• The Everyday Sociology Blog considers the question of who benefits from automotion in early 21st century society.
  • Far Outliers notes how, in the Second World War, American missionaries also became interrogators thanks to their knowledge.
  • The Frailest Thing’s Michael Sacasas, linking to an article on #elsagate, notes how many video creators were making content not for human audiences but rather to please YouTube algorithms.
  • Language Log deals with one manifestation of the controversy over the use of “they” as a gender-neutral first-person singular pronoun.
  • Lawyers, Guns and Money notes the terribly suspicious denial of anti-Semitism from Roy Moore’s wife. Alabamans, vote against this man.
  • The LRB Blog shares Gill Partington’s examination of some modern art exhibits dealing with the mechanics of reading.
  • Russell Darnley of maximos62 examines how Human Rights Day, celebrating the Universal Declaration of Human Rights signed on 10 December 1948, is not the only important date in international human rights history.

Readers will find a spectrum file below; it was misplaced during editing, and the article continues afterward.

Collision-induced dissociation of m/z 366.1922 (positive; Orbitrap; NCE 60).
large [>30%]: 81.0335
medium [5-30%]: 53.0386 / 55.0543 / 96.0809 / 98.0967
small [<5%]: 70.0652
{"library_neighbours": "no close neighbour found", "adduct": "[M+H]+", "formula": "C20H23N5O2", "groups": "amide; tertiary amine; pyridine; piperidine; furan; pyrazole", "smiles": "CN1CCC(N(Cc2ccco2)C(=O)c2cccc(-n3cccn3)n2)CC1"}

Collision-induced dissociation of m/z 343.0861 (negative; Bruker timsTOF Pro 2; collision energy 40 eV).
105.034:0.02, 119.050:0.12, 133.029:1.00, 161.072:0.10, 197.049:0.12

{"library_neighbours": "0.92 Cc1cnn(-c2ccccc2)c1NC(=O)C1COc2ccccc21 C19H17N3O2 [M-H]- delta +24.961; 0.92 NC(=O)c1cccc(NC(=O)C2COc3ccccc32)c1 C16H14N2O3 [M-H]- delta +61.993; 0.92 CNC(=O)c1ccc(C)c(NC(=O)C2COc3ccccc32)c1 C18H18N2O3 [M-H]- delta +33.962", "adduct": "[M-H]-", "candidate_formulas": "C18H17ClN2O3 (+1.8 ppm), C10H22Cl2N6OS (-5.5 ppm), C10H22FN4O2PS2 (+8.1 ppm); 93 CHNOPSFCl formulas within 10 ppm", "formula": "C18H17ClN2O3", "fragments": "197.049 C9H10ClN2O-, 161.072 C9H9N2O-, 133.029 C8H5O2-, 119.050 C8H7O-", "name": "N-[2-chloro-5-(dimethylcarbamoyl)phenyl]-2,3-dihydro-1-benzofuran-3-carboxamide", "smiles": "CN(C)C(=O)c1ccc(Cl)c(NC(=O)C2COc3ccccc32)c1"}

• The NYR Daily notes how Donald Trump’s actions have only worsened the Israeli-Palestinian conflict.
  • Cheri Lucas Rowlands shares beautiful photos from a visit to England.
  • Spacing shares an article by Sean Ruthen examining the dynamic difference of the different cities of Italy, based on the author’s recent trip there.
  • Starts With A Bang’s Ethan Siegel looks at how young massive black hole J1342+0928 poses a challenge.
  • Window on Eurasia notes how the main demographic challenges for the Baltic States these days are not so much ethnic conflicts but rather population aging and emigration.
  • Arnold Zwicky takes a look at timeless similarities between classics of homoerotic art and modern-day gay photography. NSFW, obviously.

[ISL] Four islands links: Puerto Rico, Ireland, Prince Edward Island, Okinoshima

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  • The New York Times suggests that the proper death toll from Hurricane Maria in Puerto Rico alone may be more than a thousand, not the official toll of 62.
  • Mary Fitzgerald at Open Democracy looks at how Ireland, North and South, may have fatally undermined the May government and the Brexit project.